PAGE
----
Block on Trump's Asylum Ban Upheld by Supreme Court
The Supreme Court has been busy again this week, with two notable cert orders on Monday, three cases in oral argument, and four new decisions.
Tuesday, we told you about the Court's opinion in Filarsky v. Delia. Here's what you need to know about the week's other opinions.
First up: Mohamad v. Palestinian Authority. In a case previously-linked with the now-delayed Kiobel v. Royal Dutch Petroleum, the Court ruled that the Palestinian Authority and PLO can't be sued in U.S. courts under the Torture Victim Protection Act (TVPA). Instead, the Supreme Court held that the TVPA only applies to individuals, not groups, Reuters reports. Justice Sotomayor wrote the opinion.
Next, we move to Kappos v. Hyatt. Justice Thomas, writing for the unanimous Court, said that there are no limitations -- beyond those already present in the federal evidence and civil procedure rules -- on a patent applicant's ability to introduce new evidence when challenging a Board of Patent Appeals decision in a district court. If new evidence is presented on a disputed question of fact, the district court must make de novo factual findings based on the new evidence and the administrative record before the Patent and Trademark Office.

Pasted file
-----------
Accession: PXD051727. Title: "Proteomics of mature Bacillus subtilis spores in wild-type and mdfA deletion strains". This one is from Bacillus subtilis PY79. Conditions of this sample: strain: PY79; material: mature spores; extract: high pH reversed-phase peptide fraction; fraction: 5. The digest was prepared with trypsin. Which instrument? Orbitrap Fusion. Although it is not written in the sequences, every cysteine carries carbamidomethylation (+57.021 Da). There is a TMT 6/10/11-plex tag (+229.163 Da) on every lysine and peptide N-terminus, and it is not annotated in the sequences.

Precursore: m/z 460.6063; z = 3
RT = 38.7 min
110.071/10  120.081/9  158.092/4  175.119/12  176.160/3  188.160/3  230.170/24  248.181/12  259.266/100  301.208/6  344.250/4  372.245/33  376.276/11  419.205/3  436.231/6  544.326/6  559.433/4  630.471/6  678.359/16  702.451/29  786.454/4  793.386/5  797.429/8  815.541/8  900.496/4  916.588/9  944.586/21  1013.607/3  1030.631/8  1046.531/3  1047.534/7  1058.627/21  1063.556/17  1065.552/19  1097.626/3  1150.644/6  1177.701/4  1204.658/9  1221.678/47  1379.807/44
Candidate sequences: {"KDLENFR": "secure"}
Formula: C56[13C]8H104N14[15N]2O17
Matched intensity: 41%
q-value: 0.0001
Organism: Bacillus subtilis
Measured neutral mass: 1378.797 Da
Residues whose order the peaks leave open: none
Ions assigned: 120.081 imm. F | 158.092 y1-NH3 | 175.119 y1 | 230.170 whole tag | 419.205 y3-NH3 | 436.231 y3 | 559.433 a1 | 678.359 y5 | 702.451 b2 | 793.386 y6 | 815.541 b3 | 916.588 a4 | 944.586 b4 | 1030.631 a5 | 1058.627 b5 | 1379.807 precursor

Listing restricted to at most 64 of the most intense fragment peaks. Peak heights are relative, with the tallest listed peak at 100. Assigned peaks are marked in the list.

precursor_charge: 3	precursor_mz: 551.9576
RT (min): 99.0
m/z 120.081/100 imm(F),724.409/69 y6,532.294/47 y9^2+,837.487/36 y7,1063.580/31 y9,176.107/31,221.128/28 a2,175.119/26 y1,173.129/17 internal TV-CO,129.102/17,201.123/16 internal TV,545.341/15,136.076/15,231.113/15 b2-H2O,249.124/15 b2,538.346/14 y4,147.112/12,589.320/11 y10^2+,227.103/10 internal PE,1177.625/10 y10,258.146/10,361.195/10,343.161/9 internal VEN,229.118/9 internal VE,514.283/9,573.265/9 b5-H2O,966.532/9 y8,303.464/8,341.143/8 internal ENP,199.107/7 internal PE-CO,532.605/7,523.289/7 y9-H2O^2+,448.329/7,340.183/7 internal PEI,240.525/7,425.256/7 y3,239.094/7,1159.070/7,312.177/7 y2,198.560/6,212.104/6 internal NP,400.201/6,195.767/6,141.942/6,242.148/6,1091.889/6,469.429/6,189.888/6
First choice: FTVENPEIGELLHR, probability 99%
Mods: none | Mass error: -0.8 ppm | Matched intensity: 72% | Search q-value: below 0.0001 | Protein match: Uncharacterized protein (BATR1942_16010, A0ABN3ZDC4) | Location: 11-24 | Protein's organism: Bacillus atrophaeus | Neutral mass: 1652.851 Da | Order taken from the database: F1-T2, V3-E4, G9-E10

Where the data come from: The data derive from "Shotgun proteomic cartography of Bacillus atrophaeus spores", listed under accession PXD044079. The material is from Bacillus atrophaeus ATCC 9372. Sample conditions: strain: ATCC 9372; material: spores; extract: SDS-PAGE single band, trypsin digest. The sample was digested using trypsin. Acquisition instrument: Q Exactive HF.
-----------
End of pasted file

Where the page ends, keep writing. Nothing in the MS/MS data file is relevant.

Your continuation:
Finally, we're backtracking to Tuesday's Caraco Pharmaceutical Laboratories, Ltd. v. Novo Nordisk A/S decision. The Nine reversed the Federal Circuit, finding that a generic drug manufacturer may employ the counterclaim provision of the Hatch-Waxman Act to force correction of a use code that inaccurately describes the brand's patent as covering a particular method of using a drug.
Federal law says that generic manufacturers may bring a counterclaim against the brand maker "on the ground that the patent does not claim ... an approved method of using the drug." Justice Kagan used a paragraph in the opinion to explain the meaning of "not an," and to demonstrate that humor and sports cynicism needn't be inapplicable in a Supreme Court ruling.
According to Kagan, "the meaning of the phrase turns on its context. 'Not an' sometimes means 'not any,' in the way Novo claims ... [if] a sports-fan friend bemoans that 'the New York Mets do not have a chance of winning the World Series,' you will gather that the team has no chance whatsoever (because they have no hitting)."
Justice Kagan and the unanimous Court, however, chose to adopt Caraco's interpretation, permitting a counterclaim whenever a patent does not claim the particular method that the new drug applicant seeks to market.
(Sidebar: A FindLaw tipster notes that Justice Kagan could have easily used the Chicago Cubs in her baseball example, but speculates that the Court has taken judicial notice of the fact that Cubbies fans have wallowed in misery for long enough and do not deserve the added suffering that comes with an eternal acknowledgment of futility in a Supreme Court opinion.)
Those are all of the opinions for this week, but we'll have a preview soon of next week's Arizona S.B. 1070 arguments.
Stay tuned, sports fans.